Daily cases have topped 50,000 and deaths are rising, but Boris Johnson’s government is refusing calls to re-enforce measures that scientists say would help contain the virus.
London, October 22 (RHC)-- Pressure is mounting on the United Kingdom’s government to re-enforce COVID-19 restrictions as infections surge, with medical experts warning of a looming crisis. The UK reported 52,009 new cases on Thursday, the highest daily figure since July 17 and the ninth consecutive day that cases have topped the 40,000 mark.
The death toll is also climbing. On Tuesday, officials recorded the highest daily toll since early March, with 223 deaths. More than 8,000 people are currently hospitalised with the virus.
Alarmed by the situation, senior healthcare figures are publicly urging British Prime Minister Boris Johnson to tackle transmission rates by making face masks mandatory, advising people to work from home and raising awareness about the benefits of ventilated public spaces.
Under a current “Plan A” to manage the pandemic in autumn and winter, officials are focused on third-shot booster vaccinations to millions of people and offering those aged 12-17 a single dose of the vaccine produced by Pfizer-BioNTech. Mask wearing, which has become far less common in recent months across the country, and social distancing are loosely encouraged but not mandatory.
Without immediate intervention, experts say more will needlessly die and the UK’s National Health Service (NHS) risks becoming overwhelmed. “If we carry on as we are now, we are going to have a very alarming and devastating winter crisis,” Zubaida Haque, a member of the UK’s Scientific Advisory Group for Emergencies (SAGE), told Al Jazeera.
“And the worst part of that is that, unlike last autumn and winter, we [now] have the solutions,” she said, citing the second wave of COVID-19 infections that prompted Johnson to impose nationwide lockdowns.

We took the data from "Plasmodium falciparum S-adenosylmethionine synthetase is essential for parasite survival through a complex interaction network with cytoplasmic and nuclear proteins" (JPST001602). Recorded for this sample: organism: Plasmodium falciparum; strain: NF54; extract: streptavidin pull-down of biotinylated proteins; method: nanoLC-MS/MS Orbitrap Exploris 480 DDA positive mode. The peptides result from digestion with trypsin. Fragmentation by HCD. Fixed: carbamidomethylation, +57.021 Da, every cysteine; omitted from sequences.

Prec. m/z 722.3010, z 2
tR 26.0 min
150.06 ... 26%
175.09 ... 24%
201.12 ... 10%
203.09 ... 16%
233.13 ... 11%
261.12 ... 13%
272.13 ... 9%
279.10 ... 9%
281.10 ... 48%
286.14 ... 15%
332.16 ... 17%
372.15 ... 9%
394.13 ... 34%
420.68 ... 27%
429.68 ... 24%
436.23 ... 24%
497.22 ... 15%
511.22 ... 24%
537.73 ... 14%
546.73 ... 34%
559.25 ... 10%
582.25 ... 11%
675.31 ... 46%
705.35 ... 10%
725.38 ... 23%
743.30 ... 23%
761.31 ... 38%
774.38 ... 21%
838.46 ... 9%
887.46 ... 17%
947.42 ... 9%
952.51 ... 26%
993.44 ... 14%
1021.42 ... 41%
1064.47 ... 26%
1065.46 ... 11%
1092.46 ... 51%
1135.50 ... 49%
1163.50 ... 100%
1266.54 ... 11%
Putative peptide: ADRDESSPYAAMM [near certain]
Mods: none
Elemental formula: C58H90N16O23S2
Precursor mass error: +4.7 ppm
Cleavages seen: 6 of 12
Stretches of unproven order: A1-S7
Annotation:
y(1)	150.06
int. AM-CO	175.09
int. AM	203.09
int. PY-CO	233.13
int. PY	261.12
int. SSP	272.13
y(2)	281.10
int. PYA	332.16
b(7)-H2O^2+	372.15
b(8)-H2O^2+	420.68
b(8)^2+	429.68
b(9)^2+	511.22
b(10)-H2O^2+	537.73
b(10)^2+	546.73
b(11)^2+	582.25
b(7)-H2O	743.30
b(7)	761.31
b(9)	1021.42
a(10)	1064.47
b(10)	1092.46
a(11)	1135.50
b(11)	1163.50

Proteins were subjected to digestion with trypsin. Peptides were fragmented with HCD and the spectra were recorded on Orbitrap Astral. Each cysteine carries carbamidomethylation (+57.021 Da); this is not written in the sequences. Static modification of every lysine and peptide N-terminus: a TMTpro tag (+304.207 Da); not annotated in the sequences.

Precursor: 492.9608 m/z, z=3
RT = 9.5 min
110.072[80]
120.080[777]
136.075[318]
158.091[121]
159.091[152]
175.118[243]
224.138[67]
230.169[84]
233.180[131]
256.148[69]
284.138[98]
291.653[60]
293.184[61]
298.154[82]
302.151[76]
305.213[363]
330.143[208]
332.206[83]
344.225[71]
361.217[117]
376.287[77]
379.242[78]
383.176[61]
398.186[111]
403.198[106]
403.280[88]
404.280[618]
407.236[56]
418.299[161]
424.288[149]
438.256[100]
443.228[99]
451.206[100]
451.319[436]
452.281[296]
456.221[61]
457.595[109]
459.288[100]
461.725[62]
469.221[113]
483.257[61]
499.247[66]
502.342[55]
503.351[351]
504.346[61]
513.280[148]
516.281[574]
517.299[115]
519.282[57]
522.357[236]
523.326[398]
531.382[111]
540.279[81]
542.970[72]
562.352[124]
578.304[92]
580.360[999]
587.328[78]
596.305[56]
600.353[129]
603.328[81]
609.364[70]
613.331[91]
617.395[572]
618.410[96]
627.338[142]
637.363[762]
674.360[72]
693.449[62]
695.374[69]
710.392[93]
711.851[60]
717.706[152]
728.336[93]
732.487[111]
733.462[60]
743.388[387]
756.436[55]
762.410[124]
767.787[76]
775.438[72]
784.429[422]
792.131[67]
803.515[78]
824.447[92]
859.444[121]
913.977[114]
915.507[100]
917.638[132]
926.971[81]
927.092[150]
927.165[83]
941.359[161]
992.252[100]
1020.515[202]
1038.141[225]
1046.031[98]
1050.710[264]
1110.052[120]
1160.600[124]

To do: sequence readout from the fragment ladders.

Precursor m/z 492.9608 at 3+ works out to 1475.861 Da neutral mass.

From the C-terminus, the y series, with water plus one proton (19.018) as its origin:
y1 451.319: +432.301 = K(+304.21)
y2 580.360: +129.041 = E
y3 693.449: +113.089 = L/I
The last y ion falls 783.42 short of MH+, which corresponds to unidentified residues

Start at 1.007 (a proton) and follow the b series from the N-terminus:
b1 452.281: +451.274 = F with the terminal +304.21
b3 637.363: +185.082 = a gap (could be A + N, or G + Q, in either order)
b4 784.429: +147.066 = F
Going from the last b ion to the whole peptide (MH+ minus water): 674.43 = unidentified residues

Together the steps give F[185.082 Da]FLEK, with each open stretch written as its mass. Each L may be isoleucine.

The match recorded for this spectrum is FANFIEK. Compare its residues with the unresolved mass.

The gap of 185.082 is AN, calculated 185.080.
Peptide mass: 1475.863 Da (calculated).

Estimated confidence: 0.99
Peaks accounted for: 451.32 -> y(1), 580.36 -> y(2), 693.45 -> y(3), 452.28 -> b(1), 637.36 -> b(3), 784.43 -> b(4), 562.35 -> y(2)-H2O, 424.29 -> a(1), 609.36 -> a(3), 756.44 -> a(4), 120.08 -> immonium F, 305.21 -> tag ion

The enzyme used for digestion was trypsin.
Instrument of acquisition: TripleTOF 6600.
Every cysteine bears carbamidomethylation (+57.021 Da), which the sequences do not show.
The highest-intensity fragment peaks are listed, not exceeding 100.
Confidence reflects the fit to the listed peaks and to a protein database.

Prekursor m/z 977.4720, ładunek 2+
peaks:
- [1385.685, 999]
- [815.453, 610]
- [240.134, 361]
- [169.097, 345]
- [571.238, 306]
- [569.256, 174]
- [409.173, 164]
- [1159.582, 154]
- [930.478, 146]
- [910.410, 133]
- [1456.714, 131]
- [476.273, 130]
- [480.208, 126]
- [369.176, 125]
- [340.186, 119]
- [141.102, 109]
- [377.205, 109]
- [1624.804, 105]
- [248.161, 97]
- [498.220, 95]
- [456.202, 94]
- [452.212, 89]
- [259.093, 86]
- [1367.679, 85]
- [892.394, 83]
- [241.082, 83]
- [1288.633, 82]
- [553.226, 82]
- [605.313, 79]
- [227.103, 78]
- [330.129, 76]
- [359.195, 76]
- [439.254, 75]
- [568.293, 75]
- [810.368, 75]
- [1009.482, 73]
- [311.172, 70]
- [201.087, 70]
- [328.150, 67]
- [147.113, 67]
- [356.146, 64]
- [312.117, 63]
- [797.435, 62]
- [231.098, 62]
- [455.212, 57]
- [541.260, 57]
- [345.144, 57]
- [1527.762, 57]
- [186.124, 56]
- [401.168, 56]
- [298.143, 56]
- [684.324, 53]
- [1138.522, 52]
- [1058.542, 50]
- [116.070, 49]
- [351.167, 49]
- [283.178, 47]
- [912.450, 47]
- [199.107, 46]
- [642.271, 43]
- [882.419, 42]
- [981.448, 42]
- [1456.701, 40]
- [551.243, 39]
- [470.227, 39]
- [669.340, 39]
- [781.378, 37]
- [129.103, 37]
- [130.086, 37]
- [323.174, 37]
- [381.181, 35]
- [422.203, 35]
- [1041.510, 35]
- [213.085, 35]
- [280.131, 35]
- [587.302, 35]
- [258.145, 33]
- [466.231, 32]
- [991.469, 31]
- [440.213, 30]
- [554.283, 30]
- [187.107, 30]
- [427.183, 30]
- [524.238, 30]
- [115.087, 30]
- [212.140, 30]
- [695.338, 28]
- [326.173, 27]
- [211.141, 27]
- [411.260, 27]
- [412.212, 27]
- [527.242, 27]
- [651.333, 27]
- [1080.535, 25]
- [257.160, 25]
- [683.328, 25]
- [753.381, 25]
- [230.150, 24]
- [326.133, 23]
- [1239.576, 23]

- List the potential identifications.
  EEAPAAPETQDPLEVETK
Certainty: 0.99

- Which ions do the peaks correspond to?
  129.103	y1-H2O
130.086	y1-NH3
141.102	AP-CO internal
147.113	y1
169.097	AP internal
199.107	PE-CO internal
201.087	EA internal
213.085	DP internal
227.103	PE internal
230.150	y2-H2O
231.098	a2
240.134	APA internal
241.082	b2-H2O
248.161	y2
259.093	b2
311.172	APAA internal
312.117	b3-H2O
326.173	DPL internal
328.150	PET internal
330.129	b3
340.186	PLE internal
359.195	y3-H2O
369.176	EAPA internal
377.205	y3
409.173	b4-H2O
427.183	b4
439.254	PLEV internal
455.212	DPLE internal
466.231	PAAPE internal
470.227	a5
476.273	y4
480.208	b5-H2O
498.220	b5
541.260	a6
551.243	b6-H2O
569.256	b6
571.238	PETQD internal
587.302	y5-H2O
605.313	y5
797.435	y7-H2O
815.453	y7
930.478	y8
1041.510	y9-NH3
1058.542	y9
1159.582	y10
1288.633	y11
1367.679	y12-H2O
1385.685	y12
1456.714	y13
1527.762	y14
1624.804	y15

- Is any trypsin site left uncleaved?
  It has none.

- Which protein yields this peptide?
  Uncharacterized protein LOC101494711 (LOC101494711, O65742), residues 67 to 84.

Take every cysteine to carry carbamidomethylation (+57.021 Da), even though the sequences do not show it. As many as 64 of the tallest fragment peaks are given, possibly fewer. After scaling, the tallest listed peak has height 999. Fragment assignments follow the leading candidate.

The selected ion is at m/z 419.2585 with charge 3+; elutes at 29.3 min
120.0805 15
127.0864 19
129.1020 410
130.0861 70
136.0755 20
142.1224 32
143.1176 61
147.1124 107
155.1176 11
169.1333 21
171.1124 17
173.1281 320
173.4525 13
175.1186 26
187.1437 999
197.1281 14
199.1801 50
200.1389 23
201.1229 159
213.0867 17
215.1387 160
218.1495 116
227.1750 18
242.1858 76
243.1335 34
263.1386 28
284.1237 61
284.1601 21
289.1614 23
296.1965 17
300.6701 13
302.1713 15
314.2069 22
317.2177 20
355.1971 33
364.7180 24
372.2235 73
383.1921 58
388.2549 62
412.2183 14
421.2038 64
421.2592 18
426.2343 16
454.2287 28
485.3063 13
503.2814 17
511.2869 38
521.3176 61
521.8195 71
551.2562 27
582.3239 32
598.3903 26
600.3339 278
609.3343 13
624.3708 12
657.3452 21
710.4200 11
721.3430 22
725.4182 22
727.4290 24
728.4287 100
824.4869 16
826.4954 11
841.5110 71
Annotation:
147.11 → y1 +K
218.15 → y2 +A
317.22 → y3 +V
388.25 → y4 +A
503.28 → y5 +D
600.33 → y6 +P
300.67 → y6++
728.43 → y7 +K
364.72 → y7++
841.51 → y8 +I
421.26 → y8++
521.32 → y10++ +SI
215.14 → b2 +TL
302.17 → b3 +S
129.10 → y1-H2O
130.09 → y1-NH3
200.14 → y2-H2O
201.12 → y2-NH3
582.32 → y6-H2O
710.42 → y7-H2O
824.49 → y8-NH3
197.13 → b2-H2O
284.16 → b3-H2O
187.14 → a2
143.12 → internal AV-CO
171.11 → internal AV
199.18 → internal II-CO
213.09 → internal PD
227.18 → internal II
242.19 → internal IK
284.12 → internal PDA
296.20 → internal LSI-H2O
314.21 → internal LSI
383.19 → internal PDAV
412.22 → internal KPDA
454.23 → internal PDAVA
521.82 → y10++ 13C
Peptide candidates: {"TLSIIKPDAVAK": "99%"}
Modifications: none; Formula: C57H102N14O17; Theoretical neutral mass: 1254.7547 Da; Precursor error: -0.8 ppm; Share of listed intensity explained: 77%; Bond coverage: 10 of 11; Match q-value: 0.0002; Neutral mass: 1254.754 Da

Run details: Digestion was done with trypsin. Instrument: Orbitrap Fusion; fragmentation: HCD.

“We have the vaccines and we know which public health protections are effective … but the government has removed all public health protections to protect the vaccination program.”
}Despite the clamor, the government is resisting calls to launch its “Plan B” contingency strategy. Since removing almost all restrictions in England in mid-July – on a day Johnson dubbed “Freedom Day” – officials have pinned hopes on the national vaccination programme and natural immunity built up among the UK’s nearly 70 million-strong population to keep COVID-19 in check.
Johnson believes the UK should “learn to live with this virus” and government planning documents state ministers will not pivot to “Plan B” unless the NHS is deemed likely to come under “unsustainable pressure.”
Under “Plan B”, face masks in some settings would be mandatory and employees would be asked to work from home where possible. So-called vaccine passports could also be introduced, requiring people to show proof of vaccination, recovery from the virus or a recent negative test to enter some venues or attend mass events.
On Wednesday, Health Secretary Sajid Javid said the government would not switch to its contingency plan “at this point”, but as he cautioned that cases could soon rise to 100,000 a day, he warned that slow vaccine uptake would increase the likelihood of restrictions.
But the chair of the British Medical Association, Chaand Nagpaul, said the time to act “is now.”
“It is wilfully negligent of the Westminster government not to be taking any further action to reduce the spread of infection, such as mandatory mask wearing, physical distancing and ventilation requirements in high-risk settings, particularly indoor crowded spaces,” Nagpaul said in a statement on Wednesday.
“These are measures that are the norm in many other nations,” he added, describing the UK as an “international outlier” on pandemic control. Critics have decried the UK throughout the pandemic, suggesting it was slow to lockdown during the first and second waves in 2020 and then too quick in lifting restrictions this year.
“We are rapidly approaching a position where, yet again, the government is delaying for too long, and equivocating over taking action. This is the time to learn the lessons of the past and act fast, or else we will face far more extreme measures later,” Nagpaul said.